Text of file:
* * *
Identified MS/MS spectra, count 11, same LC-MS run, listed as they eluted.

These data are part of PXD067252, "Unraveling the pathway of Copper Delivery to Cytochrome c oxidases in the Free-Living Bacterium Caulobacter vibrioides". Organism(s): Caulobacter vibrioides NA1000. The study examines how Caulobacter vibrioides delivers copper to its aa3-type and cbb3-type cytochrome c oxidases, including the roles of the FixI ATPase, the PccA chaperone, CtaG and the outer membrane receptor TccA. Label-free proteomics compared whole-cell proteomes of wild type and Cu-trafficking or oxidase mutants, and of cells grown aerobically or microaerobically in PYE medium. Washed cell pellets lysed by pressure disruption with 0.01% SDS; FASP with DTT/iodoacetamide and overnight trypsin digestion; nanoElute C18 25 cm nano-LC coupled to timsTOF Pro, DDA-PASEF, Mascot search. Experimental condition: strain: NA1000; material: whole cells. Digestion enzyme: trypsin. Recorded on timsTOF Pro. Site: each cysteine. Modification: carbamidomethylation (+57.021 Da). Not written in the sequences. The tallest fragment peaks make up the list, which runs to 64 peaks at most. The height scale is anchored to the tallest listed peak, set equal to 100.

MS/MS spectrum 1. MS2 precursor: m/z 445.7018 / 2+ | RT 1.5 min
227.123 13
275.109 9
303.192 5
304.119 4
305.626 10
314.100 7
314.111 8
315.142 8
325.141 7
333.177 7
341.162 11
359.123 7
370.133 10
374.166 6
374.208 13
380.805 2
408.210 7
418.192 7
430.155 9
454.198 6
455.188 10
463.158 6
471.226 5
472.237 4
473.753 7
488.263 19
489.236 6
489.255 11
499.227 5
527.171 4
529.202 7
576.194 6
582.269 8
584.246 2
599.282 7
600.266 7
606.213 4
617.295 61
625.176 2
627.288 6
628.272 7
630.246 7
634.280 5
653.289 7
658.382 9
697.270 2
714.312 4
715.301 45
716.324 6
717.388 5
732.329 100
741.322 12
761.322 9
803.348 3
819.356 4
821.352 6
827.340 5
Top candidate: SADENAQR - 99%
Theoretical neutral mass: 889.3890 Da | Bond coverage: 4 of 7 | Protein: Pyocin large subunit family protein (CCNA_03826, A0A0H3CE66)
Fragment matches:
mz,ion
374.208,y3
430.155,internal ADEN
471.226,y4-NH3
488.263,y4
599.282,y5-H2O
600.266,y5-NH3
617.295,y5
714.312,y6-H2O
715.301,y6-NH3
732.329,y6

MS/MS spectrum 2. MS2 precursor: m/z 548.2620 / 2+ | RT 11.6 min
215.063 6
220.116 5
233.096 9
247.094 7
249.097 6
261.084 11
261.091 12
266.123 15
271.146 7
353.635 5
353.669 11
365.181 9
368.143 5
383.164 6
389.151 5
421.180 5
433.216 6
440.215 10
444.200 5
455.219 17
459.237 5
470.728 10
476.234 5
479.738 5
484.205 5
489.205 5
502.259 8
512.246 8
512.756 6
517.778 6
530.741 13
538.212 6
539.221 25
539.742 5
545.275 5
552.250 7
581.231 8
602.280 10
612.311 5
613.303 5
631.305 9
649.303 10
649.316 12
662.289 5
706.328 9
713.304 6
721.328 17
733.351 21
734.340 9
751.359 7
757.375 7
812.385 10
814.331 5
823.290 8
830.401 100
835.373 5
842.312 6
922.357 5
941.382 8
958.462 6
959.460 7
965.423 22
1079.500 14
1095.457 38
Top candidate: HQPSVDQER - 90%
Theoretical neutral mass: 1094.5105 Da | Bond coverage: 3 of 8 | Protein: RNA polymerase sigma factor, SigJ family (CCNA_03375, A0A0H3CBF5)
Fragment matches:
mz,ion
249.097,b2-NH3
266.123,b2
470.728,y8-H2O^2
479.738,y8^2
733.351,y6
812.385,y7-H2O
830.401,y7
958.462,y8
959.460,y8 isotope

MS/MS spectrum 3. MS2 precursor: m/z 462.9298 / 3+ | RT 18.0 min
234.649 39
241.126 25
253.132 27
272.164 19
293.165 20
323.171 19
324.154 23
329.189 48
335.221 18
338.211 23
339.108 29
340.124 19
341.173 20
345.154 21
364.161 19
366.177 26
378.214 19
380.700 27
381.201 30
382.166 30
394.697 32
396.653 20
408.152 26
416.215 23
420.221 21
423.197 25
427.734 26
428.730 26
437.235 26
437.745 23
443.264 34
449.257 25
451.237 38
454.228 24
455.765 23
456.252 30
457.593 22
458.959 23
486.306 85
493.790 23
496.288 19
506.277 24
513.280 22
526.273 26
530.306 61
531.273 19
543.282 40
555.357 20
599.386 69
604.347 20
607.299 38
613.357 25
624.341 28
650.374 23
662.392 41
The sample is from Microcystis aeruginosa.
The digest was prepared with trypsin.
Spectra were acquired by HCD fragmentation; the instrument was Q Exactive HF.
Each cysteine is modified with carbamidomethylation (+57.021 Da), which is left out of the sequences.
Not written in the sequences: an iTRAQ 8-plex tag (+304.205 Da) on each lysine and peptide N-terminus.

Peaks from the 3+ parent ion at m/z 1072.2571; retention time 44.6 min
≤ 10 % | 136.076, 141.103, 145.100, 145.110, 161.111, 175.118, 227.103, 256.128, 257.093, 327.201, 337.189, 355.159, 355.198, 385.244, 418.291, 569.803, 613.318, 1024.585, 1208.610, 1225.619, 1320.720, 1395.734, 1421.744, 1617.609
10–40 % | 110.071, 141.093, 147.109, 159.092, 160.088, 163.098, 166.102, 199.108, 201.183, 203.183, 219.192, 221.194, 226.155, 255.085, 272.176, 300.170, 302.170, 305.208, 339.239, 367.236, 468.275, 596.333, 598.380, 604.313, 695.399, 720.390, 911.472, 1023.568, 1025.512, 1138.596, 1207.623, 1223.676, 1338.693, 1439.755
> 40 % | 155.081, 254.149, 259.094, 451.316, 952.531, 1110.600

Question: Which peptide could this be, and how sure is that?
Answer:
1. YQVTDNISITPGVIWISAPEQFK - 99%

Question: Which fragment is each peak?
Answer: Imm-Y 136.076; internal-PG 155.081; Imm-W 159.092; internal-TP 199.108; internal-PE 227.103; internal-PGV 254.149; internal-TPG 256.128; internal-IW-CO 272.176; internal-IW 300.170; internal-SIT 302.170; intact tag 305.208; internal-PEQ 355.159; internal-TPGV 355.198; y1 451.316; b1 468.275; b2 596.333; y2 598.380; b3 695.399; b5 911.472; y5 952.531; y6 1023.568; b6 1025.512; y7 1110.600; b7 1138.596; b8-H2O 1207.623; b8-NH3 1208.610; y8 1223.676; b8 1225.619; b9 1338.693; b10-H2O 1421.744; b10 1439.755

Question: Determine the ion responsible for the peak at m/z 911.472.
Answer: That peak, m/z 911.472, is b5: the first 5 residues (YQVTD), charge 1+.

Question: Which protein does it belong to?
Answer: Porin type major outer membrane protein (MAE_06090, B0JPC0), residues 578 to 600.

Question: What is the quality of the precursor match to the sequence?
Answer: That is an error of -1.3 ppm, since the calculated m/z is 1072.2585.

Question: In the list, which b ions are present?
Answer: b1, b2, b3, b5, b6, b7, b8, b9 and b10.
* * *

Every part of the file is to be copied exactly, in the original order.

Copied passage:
Identified MS/MS spectra, count 11, same LC-MS run, listed as they eluted.

These data are part of PXD067252, "Unraveling the pathway of Copper Delivery to Cytochrome c oxidases in the Free-Living Bacterium Caulobacter vibrioides". Organism(s): Caulobacter vibrioides NA1000. The study examines how Caulobacter vibrioides delivers copper to its aa3-type and cbb3-type cytochrome c oxidases, including the roles of the FixI ATPase, the PccA chaperone, CtaG and the outer membrane receptor TccA. Label-free proteomics compared whole-cell proteomes of wild type and Cu-trafficking or oxidase mutants, and of cells grown aerobically or microaerobically in PYE medium. Washed cell pellets lysed by pressure disruption with 0.01% SDS; FASP with DTT/iodoacetamide and overnight trypsin digestion; nanoElute C18 25 cm nano-LC coupled to timsTOF Pro, DDA-PASEF, Mascot search. Experimental condition: strain: NA1000; material: whole cells. Digestion enzyme: trypsin. Recorded on timsTOF Pro. Site: each cysteine. Modification: carbamidomethylation (+57.021 Da). Not written in the sequences. The tallest fragment peaks make up the list, which runs to 64 peaks at most. The height scale is anchored to the tallest listed peak, set equal to 100.

MS/MS spectrum 1. MS2 precursor: m/z 445.7018 / 2+ | RT 1.5 min
227.123 13
275.109 9
303.192 5
304.119 4
305.626 10
314.100 7
314.111 8
315.142 8
325.141 7
333.177 7
341.162 11
359.123 7
370.133 10
374.166 6
374.208 13
380.805 2
408.210 7
418.192 7
430.155 9
454.198 6
455.188 10
463.158 6
471.226 5
472.237 4
473.753 7
488.263 19
489.236 6
489.255 11
499.227 5
527.171 4
529.202 7
576.194 6
582.269 8
584.246 2
599.282 7
600.266 7
606.213 4
617.295 61
625.176 2
627.288 6
628.272 7
630.246 7
634.280 5
653.289 7
658.382 9
697.270 2
714.312 4
715.301 45
716.324 6
717.388 5
732.329 100
741.322 12
761.322 9
803.348 3
819.356 4
821.352 6
827.340 5
Top candidate: SADENAQR - 99%
Theoretical neutral mass: 889.3890 Da | Bond coverage: 4 of 7 | Protein: Pyocin large subunit family protein (CCNA_03826, A0A0H3CE66)
Fragment matches:
mz,ion
374.208,y3
430.155,internal ADEN
471.226,y4-NH3
488.263,y4
599.282,y5-H2O
600.266,y5-NH3
617.295,y5
714.312,y6-H2O
715.301,y6-NH3
732.329,y6

MS/MS spectrum 2. MS2 precursor: m/z 548.2620 / 2+ | RT 11.6 min
215.063 6
220.116 5
233.096 9
247.094 7
249.097 6
261.084 11
261.091 12
266.123 15
271.146 7
353.635 5
353.669 11
365.181 9
368.143 5
383.164 6
389.151 5
421.180 5
433.216 6
440.215 10
444.200 5
455.219 17
459.237 5
470.728 10
476.234 5
479.738 5
484.205 5
489.205 5
502.259 8
512.246 8
512.756 6
517.778 6
530.741 13
538.212 6
539.221 25
539.742 5
545.275 5
552.250 7
581.231 8
602.280 10
612.311 5
613.303 5
631.305 9
649.303 10
649.316 12
662.289 5
706.328 9
713.304 6
721.328 17
733.351 21
734.340 9
751.359 7
757.375 7
812.385 10
814.331 5
823.290 8
830.401 100
835.373 5
842.312 6
922.357 5
941.382 8
958.462 6
959.460 7
965.423 22
1079.500 14
1095.457 38
Top candidate: HQPSVDQER - 90%
Theoretical neutral mass: 1094.5105 Da | Bond coverage: 3 of 8 | Protein: RNA polymerase sigma factor, SigJ family (CCNA_03375, A0A0H3CBF5)
Fragment matches:
mz,ion
249.097,b2-NH3
266.123,b2
470.728,y8-H2O^2
479.738,y8^2
733.351,y6
812.385,y7-H2O
830.401,y7
958.462,y8
959.460,y8 isotope

MS/MS spectrum 3. MS2 precursor: m/z 462.9298 / 3+ | RT 18.0 min
234.649 39
241.126 25
253.132 27
272.164 19
293.165 20
323.171 19
324.154 23
329.189 48
335.221 18
338.211 23
339.108 29
340.124 19
341.173 20
345.154 21
364.161 19
366.177 26
378.214 19
380.700 27
381.201 30
382.166 30
394.697 32
396.653 20
408.152 26
416.215 23
420.221 21
423.197 25
427.734 26
428.730 26
437.235 26
437.745 23
443.264 34
449.257 25
451.237 38
454.228 24
455.765 23
456.252 30
457.593 22
458.959 23
486.306 85
493.790 23
496.288 19
506.277 24
513.280 22
526.273 26
530.306 61
531.273 19
543.282 40
555.357 20
599.386 69
604.347 20
607.299 38
613.357 25
624.341 28
650.374 23
662.392 41
The sample is from Microcystis aeruginosa.
The digest was prepared with trypsin.
Spectra were acquired by HCD fragmentation; the instrument was Q Exactive HF.
Each cysteine is modified with carbamidomethylation (+57.021 Da), which is left out of the sequences.
Not written in the sequences: an iTRAQ 8-plex tag (+304.205 Da) on each lysine and peptide N-terminus.

Peaks from the 3+ parent ion at m/z 1072.2571; retention time 44.6 min
≤ 10 % | 136.076, 141.103, 145.100, 145.110, 161.111, 175.118, 227.103, 256.128, 257.093, 327.201, 337.189, 355.159, 355.198, 385.244, 418.291, 569.803, 613.318, 1024.585, 1208.610, 1225.619, 1320.720, 1395.734, 1421.744, 1617.609
10–40 % | 110.071, 141.093, 147.109, 159.092, 160.088, 163.098, 166.102, 199.108, 201.183, 203.183, 219.192, 221.194, 226.155, 255.085, 272.176, 300.170, 302.170, 305.208, 339.239, 367.236, 468.275, 596.333, 598.380, 604.313, 695.399, 720.390, 911.472, 1023.568, 1025.512, 1138.596, 1207.623, 1223.676, 1338.693, 1439.755
> 40 % | 155.081, 254.149, 259.094, 451.316, 952.531, 1110.600

Question: Which peptide could this be, and how sure is that?
Answer:
1. YQVTDNISITPGVIWISAPEQFK - 99%

Question: Which fragment is each peak?
Answer: Imm-Y 136.076; internal-PG 155.081; Imm-W 159.092; internal-TP 199.108; internal-PE 227.103; internal-PGV 254.149; internal-TPG 256.128; internal-IW-CO 272.176; internal-IW 300.170; internal-SIT 302.170; intact tag 305.208; internal-PEQ 355.159; internal-TPGV 355.198; y1 451.316; b1 468.275; b2 596.333; y2 598.380; b3 695.399; b5 911.472; y5 952.531; y6 1023.568; b6 1025.512; y7 1110.600; b7 1138.596; b8-H2O 1207.623; b8-NH3 1208.610; y8 1223.676; b8 1225.619; b9 1338.693; b10-H2O 1421.744; b10 1439.755

Question: Determine the ion responsible for the peak at m/z 911.472.
Answer: That peak, m/z 911.472, is b5: the first 5 residues (YQVTD), charge 1+.

Question: Which protein does it belong to?
Answer: Porin type major outer membrane protein (MAE_06090, B0JPC0), residues 578 to 600.

Question: What is the quality of the precursor match to the sequence?
Answer: That is an error of -1.3 ppm, since the calculated m/z is 1072.2585.

Question: In the list, which b ions are present?
Answer: b1, b2, b3, b5, b6, b7, b8, b9 and b10.